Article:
, , ,

The Two-Day Total Twitter Immersion: Using Twitter for Social Learning

Many people do not see the point of Twitter. I know this because I counted myself as a proud member of this large, non-plussed group until a few days ago. We had followed the hype and set up an account, followed some people (quickly stopped following some people), Tweeted a few times to see how it worked, and then thought, “so what?” Nobody tweeted back to me, most of my “followers” didn’t know me, and it felt a little silly to be sending these cheeps out alone.

Using Twitter in a conference setting however completely changed my mind about its utility and possible applications for learning.

The Online Educa Conference was full of Tweeters. I know that because I spent a lot of time looking at the hashtag that was set up by the conference organizers (smart, they printed it in the front of the Conference Programme Catalogue in “Important Practical Information”.) A hash tag – like #oeb2009 – is a tag that people include in their 140 character Tweets that is searchable on Twitter. If you put the hash tag in the search box on your home page, any post that includes it will come up in an aggregator window on Twitter. So you can keep track of the whole conversation happening in real time, even if you are not following the individual people Tweeting (yet).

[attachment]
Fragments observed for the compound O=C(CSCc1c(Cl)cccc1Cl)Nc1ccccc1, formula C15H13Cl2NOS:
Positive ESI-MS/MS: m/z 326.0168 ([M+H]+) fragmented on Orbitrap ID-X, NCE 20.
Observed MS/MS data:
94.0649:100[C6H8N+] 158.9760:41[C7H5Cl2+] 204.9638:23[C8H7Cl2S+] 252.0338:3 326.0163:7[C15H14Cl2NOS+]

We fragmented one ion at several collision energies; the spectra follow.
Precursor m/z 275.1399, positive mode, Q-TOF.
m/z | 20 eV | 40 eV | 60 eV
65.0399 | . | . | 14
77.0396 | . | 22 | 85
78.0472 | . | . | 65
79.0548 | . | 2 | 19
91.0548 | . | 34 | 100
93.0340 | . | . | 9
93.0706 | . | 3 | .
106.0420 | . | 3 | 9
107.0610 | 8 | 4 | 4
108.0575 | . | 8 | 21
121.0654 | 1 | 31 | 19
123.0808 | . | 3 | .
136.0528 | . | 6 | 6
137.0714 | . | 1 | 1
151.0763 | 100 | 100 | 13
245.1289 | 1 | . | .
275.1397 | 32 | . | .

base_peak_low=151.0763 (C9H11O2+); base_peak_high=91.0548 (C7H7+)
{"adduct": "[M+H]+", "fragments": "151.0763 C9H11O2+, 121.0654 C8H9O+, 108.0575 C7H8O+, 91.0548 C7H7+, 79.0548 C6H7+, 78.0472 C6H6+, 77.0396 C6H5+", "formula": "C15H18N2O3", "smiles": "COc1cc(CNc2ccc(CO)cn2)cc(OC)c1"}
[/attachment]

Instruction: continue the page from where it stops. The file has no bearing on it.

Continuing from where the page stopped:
Believe it or not, a big conference was a great place to be totally immersed in Twitter as it had so many useful applications at the event. Here is what I was noticing about how people were using Twitter for social learning in this setting (remember there were some 2000+ people attending).

  • At any time, there were up to 10 sessions going on in parallel and obviously you could only attend one, but you could count on the fact that a dozen or so people in each session were Tweeting the main points, and if one of those sessions sounded better than yours you could always split and go find it. Twitter helped make more purposeful the Law of Two Feet.
  • Speakers were using Twitter to publicise their sessions in advance (plenty of healthy competition with participants spoiled for choice). They also used Twitter to share their websites and papers. They even used them to announce changes to rooms, speakers line ups etc.
  • Being active and thoughtful on Twitter helped people gain visibility in a large conference. In vast plenary halls, no one could really stand out, and very few got to make their points publically, but on Twitter anyone could jump in with good ideas, and be rewarded with comments and engagement.
  • Participants were using Twitter to gather people together – for example plenty of Tweets announced snacks and discussion at a certain time at some stand in the Exhibition Hall, or at the bar. As one Tweeter lamented, “Shoot!!!…. i see i missed the Tweet meetup at the oeb bar yesterday…always good to meet tweeps in RL.”